We enjoyed sharing the documentary Shift Change with an enthusiastic audience last night. It might have been frigidly cold outside, but the Equal Exchange coffee was hot, as was the discussion following the film. We had great questions from members of the community, and answers from the experts in attendance, Stacey Cordeiro from Boston Center for Community Ownership and Rink Dickinson, CEO of Equal Exchange, a local worker-owned cooperative business.
Of great interest to me and our community cafe idea was the news from Rink that Equal Exchange's cafes are doing quite well. They have plans to open new grocery store-based cafes in Cleveland and Chicago. Cafes were not a direction they planned to go in, but they are meeting the demand for their products by way of the cafes in addition to their other sales avenues.
Another topic we discussed is the education many people need in order to participate fully as worker-owners. We all know how difficult it can be to be open and honest in times of conflict. If you are operating a business with a group of people in a co-op, it's important to speak your mind in a constructive way, and not everyone has the experience to do this well. Also, if you are the type of person who needs to get your way all the time, you might find working in a co-op very difficult. But as one of the worker-owners in the film said, if you work in a democratically-run operation where you share in decision-making and profits, you are not as likely to allow yourself to be pushed around by politicians and other people who might like to have power over you. The societal implications of this are huge. It has been my experience that one cannot escape the need to work with people in this world. And it has been my experience that interactions with people do not always go well. Conflict happens. If we were all trained in how to speak our truth in a constructive way, the world would be a more peaceful place.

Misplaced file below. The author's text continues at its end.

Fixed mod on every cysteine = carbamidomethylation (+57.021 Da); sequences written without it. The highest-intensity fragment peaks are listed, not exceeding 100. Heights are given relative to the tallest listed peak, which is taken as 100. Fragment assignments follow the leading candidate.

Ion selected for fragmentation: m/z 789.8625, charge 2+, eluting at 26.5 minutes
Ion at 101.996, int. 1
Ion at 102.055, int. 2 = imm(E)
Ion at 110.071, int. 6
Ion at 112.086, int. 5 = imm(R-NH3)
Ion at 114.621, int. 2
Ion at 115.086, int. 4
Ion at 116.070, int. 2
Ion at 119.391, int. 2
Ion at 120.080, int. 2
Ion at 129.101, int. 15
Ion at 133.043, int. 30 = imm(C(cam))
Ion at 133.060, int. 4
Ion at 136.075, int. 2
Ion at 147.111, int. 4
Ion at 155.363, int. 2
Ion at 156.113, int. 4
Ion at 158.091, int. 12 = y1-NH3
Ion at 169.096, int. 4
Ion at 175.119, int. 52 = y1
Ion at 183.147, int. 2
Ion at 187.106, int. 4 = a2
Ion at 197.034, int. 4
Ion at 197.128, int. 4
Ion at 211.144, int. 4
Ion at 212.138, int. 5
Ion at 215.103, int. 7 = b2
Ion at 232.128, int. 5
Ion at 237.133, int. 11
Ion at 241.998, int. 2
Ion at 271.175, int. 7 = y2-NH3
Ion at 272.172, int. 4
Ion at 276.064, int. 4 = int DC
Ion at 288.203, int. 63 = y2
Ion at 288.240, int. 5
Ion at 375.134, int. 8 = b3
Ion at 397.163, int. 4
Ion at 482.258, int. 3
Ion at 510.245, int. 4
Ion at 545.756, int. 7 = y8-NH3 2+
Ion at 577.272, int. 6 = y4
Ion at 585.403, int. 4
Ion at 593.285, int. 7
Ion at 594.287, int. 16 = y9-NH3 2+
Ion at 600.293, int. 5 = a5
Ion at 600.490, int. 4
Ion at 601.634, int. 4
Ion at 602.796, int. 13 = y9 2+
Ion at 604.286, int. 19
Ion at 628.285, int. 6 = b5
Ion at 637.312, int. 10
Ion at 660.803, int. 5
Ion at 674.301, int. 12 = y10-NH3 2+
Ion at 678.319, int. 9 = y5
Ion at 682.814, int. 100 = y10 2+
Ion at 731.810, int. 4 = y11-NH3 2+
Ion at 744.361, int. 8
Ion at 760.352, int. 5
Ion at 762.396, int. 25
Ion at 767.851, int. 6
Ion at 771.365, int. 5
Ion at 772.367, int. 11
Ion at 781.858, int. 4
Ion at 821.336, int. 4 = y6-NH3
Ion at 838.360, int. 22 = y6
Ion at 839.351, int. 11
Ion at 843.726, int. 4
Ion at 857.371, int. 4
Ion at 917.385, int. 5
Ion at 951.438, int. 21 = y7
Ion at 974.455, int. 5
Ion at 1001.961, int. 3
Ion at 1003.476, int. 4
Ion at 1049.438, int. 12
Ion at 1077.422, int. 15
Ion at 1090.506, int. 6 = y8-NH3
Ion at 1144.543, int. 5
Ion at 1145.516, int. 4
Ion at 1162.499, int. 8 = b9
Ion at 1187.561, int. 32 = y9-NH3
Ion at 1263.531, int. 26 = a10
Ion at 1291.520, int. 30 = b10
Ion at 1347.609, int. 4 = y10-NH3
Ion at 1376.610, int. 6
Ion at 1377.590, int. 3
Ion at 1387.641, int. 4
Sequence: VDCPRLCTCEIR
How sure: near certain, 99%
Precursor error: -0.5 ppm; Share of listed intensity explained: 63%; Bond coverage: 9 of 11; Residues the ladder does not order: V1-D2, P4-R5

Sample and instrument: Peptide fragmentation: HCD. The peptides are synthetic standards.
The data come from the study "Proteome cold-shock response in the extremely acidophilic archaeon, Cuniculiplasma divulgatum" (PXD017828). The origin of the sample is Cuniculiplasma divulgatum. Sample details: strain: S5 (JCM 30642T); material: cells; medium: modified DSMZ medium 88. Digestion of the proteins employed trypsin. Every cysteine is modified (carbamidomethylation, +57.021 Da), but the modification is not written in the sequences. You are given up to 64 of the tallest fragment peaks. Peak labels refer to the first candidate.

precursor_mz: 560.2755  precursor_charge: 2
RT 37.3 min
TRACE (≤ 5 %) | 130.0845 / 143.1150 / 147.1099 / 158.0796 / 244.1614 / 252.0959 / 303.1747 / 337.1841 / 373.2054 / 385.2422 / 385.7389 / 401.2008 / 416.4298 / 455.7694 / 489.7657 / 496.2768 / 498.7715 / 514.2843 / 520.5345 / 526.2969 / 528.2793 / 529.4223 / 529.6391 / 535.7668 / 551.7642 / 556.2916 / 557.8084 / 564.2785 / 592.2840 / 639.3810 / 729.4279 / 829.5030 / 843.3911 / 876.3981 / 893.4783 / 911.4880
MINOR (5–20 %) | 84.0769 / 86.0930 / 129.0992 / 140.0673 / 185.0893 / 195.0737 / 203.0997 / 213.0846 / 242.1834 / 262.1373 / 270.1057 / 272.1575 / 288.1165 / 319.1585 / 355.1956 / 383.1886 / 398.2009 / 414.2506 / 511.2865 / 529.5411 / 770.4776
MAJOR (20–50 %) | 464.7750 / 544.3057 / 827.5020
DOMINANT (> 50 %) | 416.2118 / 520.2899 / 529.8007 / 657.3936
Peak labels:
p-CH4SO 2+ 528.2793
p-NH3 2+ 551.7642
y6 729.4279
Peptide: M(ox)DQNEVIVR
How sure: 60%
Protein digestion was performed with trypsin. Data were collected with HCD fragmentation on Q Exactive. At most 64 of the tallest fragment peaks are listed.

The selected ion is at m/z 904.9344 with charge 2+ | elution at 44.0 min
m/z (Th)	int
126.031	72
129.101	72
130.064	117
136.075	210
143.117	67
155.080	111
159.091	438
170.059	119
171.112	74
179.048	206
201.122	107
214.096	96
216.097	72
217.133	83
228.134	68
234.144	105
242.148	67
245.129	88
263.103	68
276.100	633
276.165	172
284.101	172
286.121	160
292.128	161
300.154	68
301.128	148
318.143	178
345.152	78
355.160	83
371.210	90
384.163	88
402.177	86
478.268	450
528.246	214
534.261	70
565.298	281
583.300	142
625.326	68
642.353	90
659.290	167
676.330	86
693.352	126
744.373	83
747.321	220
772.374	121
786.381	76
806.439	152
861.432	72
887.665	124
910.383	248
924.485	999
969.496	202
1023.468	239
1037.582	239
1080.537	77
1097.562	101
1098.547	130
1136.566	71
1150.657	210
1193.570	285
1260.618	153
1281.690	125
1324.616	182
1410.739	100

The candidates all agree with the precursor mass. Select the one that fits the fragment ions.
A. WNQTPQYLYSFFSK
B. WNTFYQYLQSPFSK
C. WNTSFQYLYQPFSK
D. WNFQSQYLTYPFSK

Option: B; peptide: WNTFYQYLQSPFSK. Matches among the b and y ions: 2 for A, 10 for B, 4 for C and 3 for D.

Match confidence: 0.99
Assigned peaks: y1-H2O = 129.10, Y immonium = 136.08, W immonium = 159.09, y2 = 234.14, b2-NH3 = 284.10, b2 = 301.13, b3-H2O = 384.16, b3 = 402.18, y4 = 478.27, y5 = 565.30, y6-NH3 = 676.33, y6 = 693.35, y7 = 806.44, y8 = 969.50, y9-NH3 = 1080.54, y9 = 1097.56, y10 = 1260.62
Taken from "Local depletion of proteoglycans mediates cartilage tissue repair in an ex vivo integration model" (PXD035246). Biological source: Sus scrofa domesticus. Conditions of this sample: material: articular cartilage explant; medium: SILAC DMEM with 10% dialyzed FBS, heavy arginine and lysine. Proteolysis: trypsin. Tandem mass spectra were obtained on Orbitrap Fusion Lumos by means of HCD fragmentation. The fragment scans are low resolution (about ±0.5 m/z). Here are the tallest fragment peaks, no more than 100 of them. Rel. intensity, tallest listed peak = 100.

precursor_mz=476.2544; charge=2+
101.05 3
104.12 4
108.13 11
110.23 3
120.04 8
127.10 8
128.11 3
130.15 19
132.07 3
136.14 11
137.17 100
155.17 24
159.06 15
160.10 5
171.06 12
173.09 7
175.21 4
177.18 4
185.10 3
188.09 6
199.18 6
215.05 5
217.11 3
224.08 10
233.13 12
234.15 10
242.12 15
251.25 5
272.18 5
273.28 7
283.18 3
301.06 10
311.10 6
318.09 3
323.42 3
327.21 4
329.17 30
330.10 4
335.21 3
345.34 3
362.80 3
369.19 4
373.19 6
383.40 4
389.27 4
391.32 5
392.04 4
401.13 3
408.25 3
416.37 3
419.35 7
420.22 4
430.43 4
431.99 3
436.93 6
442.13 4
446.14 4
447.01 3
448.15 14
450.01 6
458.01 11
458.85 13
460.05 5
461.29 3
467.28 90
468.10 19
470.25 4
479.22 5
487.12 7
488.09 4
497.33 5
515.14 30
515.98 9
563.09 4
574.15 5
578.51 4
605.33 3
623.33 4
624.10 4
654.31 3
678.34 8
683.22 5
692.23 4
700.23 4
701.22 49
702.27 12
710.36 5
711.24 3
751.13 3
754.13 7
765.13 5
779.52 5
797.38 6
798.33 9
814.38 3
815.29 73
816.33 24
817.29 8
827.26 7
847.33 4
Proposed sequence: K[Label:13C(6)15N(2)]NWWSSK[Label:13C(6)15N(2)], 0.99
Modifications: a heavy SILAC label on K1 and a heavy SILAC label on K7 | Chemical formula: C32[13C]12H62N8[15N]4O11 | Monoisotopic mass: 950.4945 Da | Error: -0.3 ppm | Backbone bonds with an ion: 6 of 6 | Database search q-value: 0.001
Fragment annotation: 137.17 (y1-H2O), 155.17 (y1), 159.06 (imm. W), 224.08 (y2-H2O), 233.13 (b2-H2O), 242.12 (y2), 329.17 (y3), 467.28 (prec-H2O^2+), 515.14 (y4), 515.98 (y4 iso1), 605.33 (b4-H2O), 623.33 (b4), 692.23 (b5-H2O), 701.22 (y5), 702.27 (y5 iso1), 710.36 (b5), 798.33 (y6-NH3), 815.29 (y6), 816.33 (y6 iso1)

We talked about the idea of a library/cafe model. Turns out the Watertown Public Library has one, Red Leaf Cafe. And I found this one in Auburn, Maine: The Library Cafe. I also learned that many college libraries have cafes in them, which makes sense because students need caffeine to pull all-nighters. But the library/cafe idea is a tangent because our local public library has a lack of space already.
I reiterated my desire for a "third place"where I could connect with the diverse people in my community. Many of us chose to live here for the diversity, among other things. And sometimes you just want a place to meet a friend for coffee to chat, or your book group wants to meet outside of someone's home, or you like to knit in public. We all agreed that our town center needs some revitalization.
What's next, you ask? We need to form a Steering Committee and do a Feasibility Study. Let us hear from you if you have interest or expertise to share.
Thank you to the Social Justice Committee at Unitarian Church of Sharon for sponsoring the Shift Change screening.
Congratulations to our Book Giveaway winners, Linda H. and Birgitta M. Your copies of Locavesting by Amy Cortese and Owning Our Future by Marjorie Kelly are on their way! Readers, these books inspired the community cafe idea and I encourage you all to check them out.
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